Nersa executive manager Nomfundo Maseti. Picture: Rapula Moatshe
Nersa executive manager Nomfundo Maseti. Picture: Rapula Moatshe

Tshwane under fire from Nersa for failing to submit electricity pricing study

By Rapula Moatshe Time of article published Jul 11, 2019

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Pretoria - The City of Tshwane on Thursday came under fire for failing to submit a study regarding its assessment of electricity pricing it implemented on July 1.

This transpired at Sierra Burghers Park Hotel in Pretoria, where the National Energy Regulator of South Africa (Nersa) hosted the public hearing regarding the City's proposed application of 13.07 percent electricity increase and its new tariff structure for 2019/20 financial year.

The panel of two Nersa representatives grilled the City's top officials about the tariff restructuring, which it appeared was not done in line with the law. 

Nersa's executive manager Nomfundo Maseti said the City failed to provide the regulator with a study in the case of drastic changes proposed in its application for tariff restructuring in line with the electricity pricing policy.

The City's divisional head for electricity Tom Mutshidza earlier blamed Nersa for not providing the municipality with guidelines for electricity pricing on time.

He said the pricing restructuring would affect residential customers, who would be levied a monthly fixed tariff at R56 and agriculture to be levied at R250. 

The initial proposal to council was R120 for residential consumers and R610 for agriculture, but that was amended.  

Speaking to journalists, Maseti said the blame on the regulator stemmed from "timeline prescribed in the municipal financial management Act, that on March 15 Nersa should have been in a position to issue guidelines for the tariff". 

She however said the regulator had already complied with the Act before March 15.

"What they included in their application does not have the information that is called for in the electricity pricing policy; the policy is very clear that if you are going to make significant changes in your tariff structures you should do course studies," she said.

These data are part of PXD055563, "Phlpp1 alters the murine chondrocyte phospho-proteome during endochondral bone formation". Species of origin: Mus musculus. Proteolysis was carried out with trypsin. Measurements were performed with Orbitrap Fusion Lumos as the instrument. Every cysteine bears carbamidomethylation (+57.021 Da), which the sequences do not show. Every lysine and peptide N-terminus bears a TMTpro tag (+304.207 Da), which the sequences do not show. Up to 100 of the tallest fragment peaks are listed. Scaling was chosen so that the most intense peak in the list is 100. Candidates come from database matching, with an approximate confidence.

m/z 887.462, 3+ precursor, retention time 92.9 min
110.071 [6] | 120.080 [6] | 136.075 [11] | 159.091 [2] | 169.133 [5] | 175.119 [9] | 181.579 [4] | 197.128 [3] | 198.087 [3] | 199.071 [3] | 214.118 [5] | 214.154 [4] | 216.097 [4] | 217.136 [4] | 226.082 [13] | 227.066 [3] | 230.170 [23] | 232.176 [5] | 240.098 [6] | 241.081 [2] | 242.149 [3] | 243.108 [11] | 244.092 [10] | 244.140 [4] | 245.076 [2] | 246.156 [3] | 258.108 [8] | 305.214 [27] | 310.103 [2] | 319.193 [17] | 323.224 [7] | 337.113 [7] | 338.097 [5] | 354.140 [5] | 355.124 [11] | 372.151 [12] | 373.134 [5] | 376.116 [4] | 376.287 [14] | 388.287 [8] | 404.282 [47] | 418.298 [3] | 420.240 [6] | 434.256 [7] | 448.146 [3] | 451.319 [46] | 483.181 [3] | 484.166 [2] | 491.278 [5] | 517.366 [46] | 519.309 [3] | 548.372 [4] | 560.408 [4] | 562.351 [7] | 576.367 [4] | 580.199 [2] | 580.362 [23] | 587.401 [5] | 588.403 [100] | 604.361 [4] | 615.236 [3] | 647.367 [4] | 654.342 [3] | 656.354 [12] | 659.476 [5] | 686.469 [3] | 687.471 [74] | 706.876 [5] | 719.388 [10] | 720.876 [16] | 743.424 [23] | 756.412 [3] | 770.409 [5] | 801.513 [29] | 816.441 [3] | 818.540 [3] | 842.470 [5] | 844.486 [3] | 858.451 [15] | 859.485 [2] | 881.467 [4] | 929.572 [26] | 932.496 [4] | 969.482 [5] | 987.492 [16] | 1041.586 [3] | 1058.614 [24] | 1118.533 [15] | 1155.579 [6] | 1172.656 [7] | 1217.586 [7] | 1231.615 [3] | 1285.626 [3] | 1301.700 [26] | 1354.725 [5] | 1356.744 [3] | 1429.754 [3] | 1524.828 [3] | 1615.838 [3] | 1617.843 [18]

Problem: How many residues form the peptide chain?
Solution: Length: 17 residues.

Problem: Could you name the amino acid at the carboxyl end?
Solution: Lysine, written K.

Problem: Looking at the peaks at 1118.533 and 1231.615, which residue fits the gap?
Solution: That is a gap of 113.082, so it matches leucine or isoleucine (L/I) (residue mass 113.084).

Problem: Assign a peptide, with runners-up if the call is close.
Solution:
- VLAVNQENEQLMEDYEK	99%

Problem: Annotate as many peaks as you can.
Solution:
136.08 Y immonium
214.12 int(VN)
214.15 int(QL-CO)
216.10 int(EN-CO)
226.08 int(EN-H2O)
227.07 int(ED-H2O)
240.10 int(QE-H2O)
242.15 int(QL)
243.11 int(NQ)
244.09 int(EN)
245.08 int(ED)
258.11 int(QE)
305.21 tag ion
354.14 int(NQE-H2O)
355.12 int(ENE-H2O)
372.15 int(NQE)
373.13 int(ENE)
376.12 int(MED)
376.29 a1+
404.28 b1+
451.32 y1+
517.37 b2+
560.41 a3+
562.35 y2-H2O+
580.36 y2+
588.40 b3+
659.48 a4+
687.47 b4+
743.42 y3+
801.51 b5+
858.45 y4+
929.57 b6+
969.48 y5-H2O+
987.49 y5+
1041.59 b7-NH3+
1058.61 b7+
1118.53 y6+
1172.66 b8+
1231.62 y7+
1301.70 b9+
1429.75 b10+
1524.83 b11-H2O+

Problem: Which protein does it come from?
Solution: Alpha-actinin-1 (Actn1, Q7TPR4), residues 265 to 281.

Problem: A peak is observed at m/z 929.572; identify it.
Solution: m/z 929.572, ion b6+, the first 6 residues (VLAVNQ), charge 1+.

She said the City should have shed light on its cost of power supply "so that we can have an appreciation of the cost the municipality has incurred". 

Regarding the study, she said: "They had a draft in 2014 and it was merely a draft. They don't have what the policy requires."

The City promised to furnish Nersa with additional information to meet the requirements of the electricity pricing policy within seven days.

Maseti couldn't tell when Nersa would  announce its ruling on the matter.

The hearing started off with a municipal senior official Tom Mutshidza, who came out with guns blazing against the energy regulator, blaming it for the City's predicament.

"We are in the quagmire today because somebody didn't do what the law provides for," he said.

He was however interjected by Nersa's executive manager Nomfundo Maseti , who pleaded with him to refrain from taking aim at the regulator.

Mutshidza then recounted the City's electricity increase process, which effectively started with the public participation and followed by council processes.

Utility Services MMC Abel Tau stuck to his guns that council was the executive authority on the matter.

He told the Pretoria News that Nersa should have given the City its guidelines at least three months before the end of the financial year.

He said the guidelines should have helped the City to address on time issues that cropped up on the eve of tariffs implementation.

Regarding the City's non-compliance to electricity policy, he said: "You would understand that the same study they are asking for was done back in 2014. 

"We should have a foresight as the City, but this is a problem now because we are pressed for time."

Pretoria News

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